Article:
By Lorraine Rousseau
Labour Day is around the corner, and I invite you, to join me, and many others across this land, Canada, to celebrate. I look forward to my first in-person Labour Day celebration since 2019 and I will be here in Yellowknife at Somba K’e park enjoying the day, having conversations with friends, volunteers and workers who’re ensuring that the labour movement is strong in the North.
We’re entitled to celebrate and rejoice. There is a lot to celebrate, it’s an important day in our calendars. Labour Day has its roots in an 1872 printers’ strike in Toronto— demanding and fighting for a nine-hour workday is a remarkable milestone in the Canadian labour history. Celebrating the day means being grateful for those who have paved the way towards a strong labour movement that always strives to fights for workers’ rights.
The fight is far from over yet. This Labour Day, I want us to reflect and think about many causes that we care about in our communities, at work and beyond. I want to honour the unpaid workers—who’re carrying the burden of hard essential unpaid labour. Around the world, women do the vast majority of unpaid work: cooking, cleaning and, in many countries, farming. This work is essential for households, but it’s rarely valued as paid work— and the rights that workers gained over the centuries don’t apply to unpaid labour.
Do you know that, globally, women carry out at least two and a half times more unpaid household and care work than men? According to a report by Oxfam, the monetary value of unpaid care work globally for women aged 15 and over is at least $10.8 trillion annually. That’s three times of the world’s tech industry.
According to a study that was completed by the National Economic Accounts Division at Statistics Canada, the economic value of unpaid household work in Canada was between $516.9 billion and $860.2 billion in 2019. What does this mean? These values amounted to between 25.2% and 37.2% of Canada’s nominal gross domestic product (GDP) in 2019. This is more than the contribution of all the manufacturing, wholesale and retail industries combined. I’m aware that Canada is at a much better position, globally. But let’s not forget that the system is far from perfect.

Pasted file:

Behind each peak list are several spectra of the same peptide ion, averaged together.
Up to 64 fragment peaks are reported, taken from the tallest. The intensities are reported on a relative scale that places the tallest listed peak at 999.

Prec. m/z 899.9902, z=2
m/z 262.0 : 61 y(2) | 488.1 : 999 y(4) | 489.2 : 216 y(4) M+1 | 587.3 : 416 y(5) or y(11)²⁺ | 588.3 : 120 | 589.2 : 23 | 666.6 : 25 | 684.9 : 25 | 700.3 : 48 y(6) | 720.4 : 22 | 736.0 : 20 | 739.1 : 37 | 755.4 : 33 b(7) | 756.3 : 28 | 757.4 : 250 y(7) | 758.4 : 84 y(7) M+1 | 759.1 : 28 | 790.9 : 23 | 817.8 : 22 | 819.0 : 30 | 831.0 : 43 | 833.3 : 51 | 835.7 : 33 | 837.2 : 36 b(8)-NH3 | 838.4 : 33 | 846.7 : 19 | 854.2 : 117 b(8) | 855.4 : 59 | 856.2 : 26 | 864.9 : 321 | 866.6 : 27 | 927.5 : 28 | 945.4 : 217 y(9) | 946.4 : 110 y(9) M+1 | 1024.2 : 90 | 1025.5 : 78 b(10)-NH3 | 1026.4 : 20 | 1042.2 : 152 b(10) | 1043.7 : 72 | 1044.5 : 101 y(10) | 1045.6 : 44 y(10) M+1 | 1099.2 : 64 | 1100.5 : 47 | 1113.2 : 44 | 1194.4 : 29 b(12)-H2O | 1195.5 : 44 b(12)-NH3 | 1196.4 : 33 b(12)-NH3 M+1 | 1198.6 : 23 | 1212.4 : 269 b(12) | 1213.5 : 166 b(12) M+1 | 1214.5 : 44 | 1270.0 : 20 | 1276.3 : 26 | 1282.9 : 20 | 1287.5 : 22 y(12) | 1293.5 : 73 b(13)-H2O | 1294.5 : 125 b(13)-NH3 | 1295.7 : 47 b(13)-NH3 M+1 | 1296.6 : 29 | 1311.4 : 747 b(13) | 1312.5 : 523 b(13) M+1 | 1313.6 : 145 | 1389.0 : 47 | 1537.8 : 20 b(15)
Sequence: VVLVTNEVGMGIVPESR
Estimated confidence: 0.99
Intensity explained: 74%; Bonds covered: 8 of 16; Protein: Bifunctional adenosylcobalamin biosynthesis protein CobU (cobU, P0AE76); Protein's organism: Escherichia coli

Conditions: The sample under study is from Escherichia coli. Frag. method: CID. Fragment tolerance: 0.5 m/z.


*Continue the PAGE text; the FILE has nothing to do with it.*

Women’s unpaid work contributes to their poverty, and this has worsened during the pandemic. As nations, globally, are striving to recover and emerge safely it’s important to understand that a just recovery must be translated to leaving no one behind. There are many reasons why women spend more time in unpaid labour. We can’t deny that gender stereotypes play a role. But that’s not the only reason. Women, and some men, take the burden of unpaid labour because they step in to fill in the gaps in services such as childcare, healthcare, caregiving, etc.
UN Women calls to “redistribute unpaid work.” Besides men taking an equal share of the unpaid work, there is more to do. Governments must intervene— and us, citizens, can raise our voice to bring positive change locally, nationally, and globally. Here is the solution, presented by UN Women: “Policies that provide services, social protection and basic infrastructure, promote sharing of domestic and care work between men and women, and create more paid jobs in the care economy, are urgently needed to accelerate progress on women’s economic empowerment.”
How does this look like on the ground? More childcare facilities, funded by the government. Long-term facilities that are funded by the government(s). Not relying on profit-driven private caregiving facilities. Implementing and promoting needed programs and policies that eradicates poverty and food insecurity. Introducing Basic Income. And the list goes on.
Change is a process and not an event. On this Labour Day, I invite you to take action: this might be signing a petition, raising awareness, having a conversation, reading a credible article, etc. Let’s celebrate the victories that workers have won over the years. But let’s never forget that social justice and gender equity are at the heart of the labour movement. Let’s honour the unpaid labour by urging governments to step in and fill the gap in essential services such as caregiving.
This column appeared in the Yellowknifer on August 31, 2022.